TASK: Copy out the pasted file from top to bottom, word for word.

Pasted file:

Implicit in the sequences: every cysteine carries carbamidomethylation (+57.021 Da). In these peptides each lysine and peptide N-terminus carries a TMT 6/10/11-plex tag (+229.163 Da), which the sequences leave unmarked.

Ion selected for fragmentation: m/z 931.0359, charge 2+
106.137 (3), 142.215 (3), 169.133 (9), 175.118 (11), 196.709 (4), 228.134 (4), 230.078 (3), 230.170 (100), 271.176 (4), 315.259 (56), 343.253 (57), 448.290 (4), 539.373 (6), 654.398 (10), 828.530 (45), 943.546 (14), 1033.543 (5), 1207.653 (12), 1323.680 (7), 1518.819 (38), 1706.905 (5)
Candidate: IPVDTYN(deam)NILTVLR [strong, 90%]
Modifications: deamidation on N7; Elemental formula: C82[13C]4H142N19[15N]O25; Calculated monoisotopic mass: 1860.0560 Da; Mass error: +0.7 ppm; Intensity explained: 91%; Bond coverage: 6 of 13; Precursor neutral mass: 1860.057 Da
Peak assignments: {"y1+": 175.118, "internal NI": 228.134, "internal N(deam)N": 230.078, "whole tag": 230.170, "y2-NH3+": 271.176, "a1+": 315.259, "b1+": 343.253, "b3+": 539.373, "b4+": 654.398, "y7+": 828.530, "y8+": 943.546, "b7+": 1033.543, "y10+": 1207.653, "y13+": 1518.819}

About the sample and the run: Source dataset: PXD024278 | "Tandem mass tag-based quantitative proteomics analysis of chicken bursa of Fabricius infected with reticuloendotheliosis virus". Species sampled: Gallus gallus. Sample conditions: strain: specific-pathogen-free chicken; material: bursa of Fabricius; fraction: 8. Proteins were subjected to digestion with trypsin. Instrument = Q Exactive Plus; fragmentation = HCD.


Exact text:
Implicit in the sequences: every cysteine carries carbamidomethylation (+57.021 Da). In these peptides each lysine and peptide N-terminus carries a TMT 6/10/11-plex tag (+229.163 Da), which the sequences leave unmarked.

Ion selected for fragmentation: m/z 931.0359, charge 2+
106.137 (3), 142.215 (3), 169.133 (9), 175.118 (11), 196.709 (4), 228.134 (4), 230.078 (3), 230.170 (100), 271.176 (4), 315.259 (56), 343.253 (57), 448.290 (4), 539.373 (6), 654.398 (10), 828.530 (45), 943.546 (14), 1033.543 (5), 1207.653 (12), 1323.680 (7), 1518.819 (38), 1706.905 (5)
Candidate: IPVDTYN(deam)NILTVLR [strong, 90%]
Modifications: deamidation on N7; Elemental formula: C82[13C]4H142N19[15N]O25; Calculated monoisotopic mass: 1860.0560 Da; Mass error: +0.7 ppm; Intensity explained: 91%; Bond coverage: 6 of 13; Precursor neutral mass: 1860.057 Da
Peak assignments: {"y1+": 175.118, "internal NI": 228.134, "internal N(deam)N": 230.078, "whole tag": 230.170, "y2-NH3+": 271.176, "a1+": 315.259, "b1+": 343.253, "b3+": 539.373, "b4+": 654.398, "y7+": 828.530, "y8+": 943.546, "b7+": 1033.543, "y10+": 1207.653, "y13+": 1518.819}

About the sample and the run: Source dataset: PXD024278 | "Tandem mass tag-based quantitative proteomics analysis of chicken bursa of Fabricius infected with reticuloendotheliosis virus". Species sampled: Gallus gallus. Sample conditions: strain: specific-pathogen-free chicken; material: bursa of Fabricius; fraction: 8. Proteins were subjected to digestion with trypsin. Instrument = Q Exactive Plus; fragmentation = HCD.